A particular cancer may be hard to treat if, for example, the tumor is close to or even wrapped around a vital organ, making it difficult or impossible to remove completely without irreparably damaging the organ. And if you're otherwise very healthy, you may be able to withstand a more aggressive course of treatment that has a better chance of wiping out your cancer compared to someone who's frail and has a lot of other illnesses.
But ultimately, a prognosis is just a number. "Prognosis is an art, not a science," Lichtenfeld says.
"You're never going to find what you're looking for when you try to find out your chances of survival with a particular cancer," Saltz says. "You're not going to find the one paper that says, 'Don't worry, I have all the answers and if you do this, everything will be OK.' No matter what, you'll find numbers that will be upsetting. If it isn't a 100% chance of cure, it won't make you happy -- and with cancer, that's virtually never the case. I try to avoid numbers and prognoses and focus on a plan for treatment."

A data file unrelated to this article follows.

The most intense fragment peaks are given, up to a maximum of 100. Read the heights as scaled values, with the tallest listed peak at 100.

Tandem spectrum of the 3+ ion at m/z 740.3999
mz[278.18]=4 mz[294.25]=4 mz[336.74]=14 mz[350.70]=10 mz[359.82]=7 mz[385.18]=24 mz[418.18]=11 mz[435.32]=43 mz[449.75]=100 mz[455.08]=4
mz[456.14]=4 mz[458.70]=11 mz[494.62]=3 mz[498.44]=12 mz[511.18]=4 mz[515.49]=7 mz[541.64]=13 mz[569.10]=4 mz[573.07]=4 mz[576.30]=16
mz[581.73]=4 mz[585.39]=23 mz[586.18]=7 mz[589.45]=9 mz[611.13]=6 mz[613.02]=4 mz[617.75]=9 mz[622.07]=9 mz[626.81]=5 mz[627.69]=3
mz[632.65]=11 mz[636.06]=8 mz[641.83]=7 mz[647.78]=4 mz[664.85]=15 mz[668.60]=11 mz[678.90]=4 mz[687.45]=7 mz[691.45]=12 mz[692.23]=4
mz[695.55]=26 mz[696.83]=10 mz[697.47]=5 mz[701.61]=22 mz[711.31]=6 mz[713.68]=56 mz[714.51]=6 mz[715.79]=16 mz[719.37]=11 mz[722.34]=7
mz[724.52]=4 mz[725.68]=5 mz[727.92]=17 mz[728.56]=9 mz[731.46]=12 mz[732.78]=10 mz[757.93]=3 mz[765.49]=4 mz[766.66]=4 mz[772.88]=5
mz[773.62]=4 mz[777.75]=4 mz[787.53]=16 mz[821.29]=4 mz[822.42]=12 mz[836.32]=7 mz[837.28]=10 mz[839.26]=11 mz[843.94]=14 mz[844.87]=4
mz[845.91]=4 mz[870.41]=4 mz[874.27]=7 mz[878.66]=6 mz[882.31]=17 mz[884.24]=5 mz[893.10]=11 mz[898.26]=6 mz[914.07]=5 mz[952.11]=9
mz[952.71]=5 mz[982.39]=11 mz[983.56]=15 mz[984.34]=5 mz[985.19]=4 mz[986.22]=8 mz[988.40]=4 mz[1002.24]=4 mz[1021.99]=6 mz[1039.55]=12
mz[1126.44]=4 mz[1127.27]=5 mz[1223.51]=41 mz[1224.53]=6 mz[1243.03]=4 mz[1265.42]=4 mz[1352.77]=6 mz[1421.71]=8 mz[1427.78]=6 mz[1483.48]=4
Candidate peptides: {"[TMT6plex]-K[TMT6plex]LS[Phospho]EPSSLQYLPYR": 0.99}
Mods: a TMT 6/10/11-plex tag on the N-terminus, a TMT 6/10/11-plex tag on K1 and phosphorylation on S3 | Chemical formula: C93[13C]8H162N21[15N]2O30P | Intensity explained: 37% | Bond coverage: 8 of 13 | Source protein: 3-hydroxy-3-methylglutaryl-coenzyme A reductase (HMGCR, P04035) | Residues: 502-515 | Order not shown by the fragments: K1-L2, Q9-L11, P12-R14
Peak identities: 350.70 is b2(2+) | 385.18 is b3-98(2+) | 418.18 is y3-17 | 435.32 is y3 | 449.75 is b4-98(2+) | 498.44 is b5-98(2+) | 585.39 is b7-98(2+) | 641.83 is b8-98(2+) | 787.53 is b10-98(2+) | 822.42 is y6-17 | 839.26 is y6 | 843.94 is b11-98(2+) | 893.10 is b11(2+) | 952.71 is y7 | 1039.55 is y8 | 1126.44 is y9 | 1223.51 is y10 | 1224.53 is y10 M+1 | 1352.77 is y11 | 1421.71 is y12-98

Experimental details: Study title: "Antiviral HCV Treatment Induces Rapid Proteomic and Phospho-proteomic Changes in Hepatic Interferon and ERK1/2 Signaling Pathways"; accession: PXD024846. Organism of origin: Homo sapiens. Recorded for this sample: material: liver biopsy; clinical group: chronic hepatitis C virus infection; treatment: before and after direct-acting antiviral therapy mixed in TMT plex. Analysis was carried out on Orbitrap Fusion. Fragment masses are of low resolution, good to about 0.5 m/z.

Should I use an herbal remedy that I've heard about to help with my cancer treatment? It's natural, so it can't do any harm, right?
Never use an herbal or botanical remedy, or other "natural" supplement, while undergoing cancer treatment without talking to your doctor. Just because something is natural doesn't mean it has no side effects, and some herbs and botanical remedies have been documented to have negative interactions with cancer treatments. For example, St. John's wort, often taken for depression, can reduce the effectiveness of certain chemotherapy drugs. Many herbs and supplements can also interfere with normal clotting, which means they shouldn't be taken if you're soon to undergo surgery.